An attractive bakery that is part of the
West Train Station shopping center
As work on the West Train Station was being finished, an even more ambitious project was underway at the South Train Station (Suedbahnhof). This project is taking several years and will cost a couple billion dollars.

In December 2009, the South Train Station was closed and trains that used it were rerouted. Soon after that, the station was torn down and construction of a new station, located a quarter of a mile away near Suedtirolerplatz, began.

In April 2012, the results of this work are major parts of a modernistic new station, a huge hole in the ground, and obvious construction work between the two. Much of the past two years was devoted to constructing roads to serve the new station and building new tracks that will take international trains through this new station, which will be called the Hauptbahnhof (Main Train Station).  Plans are for the first train to go through the new station in August 2012, and after that, more trains will be using the new track. Parts of the new station should open in 2013.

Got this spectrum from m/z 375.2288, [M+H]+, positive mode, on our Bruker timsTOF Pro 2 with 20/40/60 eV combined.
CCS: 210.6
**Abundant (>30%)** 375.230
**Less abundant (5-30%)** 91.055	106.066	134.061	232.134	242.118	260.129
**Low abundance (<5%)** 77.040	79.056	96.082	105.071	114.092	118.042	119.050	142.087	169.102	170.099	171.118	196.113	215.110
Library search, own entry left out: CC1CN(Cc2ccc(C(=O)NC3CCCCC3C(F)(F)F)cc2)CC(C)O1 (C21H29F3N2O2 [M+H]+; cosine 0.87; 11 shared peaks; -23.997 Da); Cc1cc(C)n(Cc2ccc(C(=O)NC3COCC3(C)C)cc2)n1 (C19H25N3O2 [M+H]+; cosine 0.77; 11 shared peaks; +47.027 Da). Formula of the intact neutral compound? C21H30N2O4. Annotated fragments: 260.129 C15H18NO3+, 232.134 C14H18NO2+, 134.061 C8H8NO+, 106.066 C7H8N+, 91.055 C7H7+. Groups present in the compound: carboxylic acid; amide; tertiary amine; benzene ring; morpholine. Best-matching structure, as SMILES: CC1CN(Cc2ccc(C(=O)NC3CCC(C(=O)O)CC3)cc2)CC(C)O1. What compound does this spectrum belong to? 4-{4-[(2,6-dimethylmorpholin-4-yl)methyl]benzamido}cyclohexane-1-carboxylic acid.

The old South Train Station; it was torn down beginning in early 2010

The site of the old station, now a hole in the ground, is being used for major new office and commercial development. This development will be completed in 2015 or 2016. Information on and pictures of this project are available at this website:  (Use Google translate to change from German to English.) A webcam showing updated pictures of the construction is available here:

This is the entrance to Vienna's new Main Train Station
These huge, ambitious infrastructure projects have contributed to the economic growth of Vienna and they help position the city as an important link between west and east Europe in coming decades. They are grand in scale and should provide a continuing boast the country's economy for many years to come.

This hole in the ground is where the old South Train Station was located
(the new one is in the background).
A large commercial center is being built here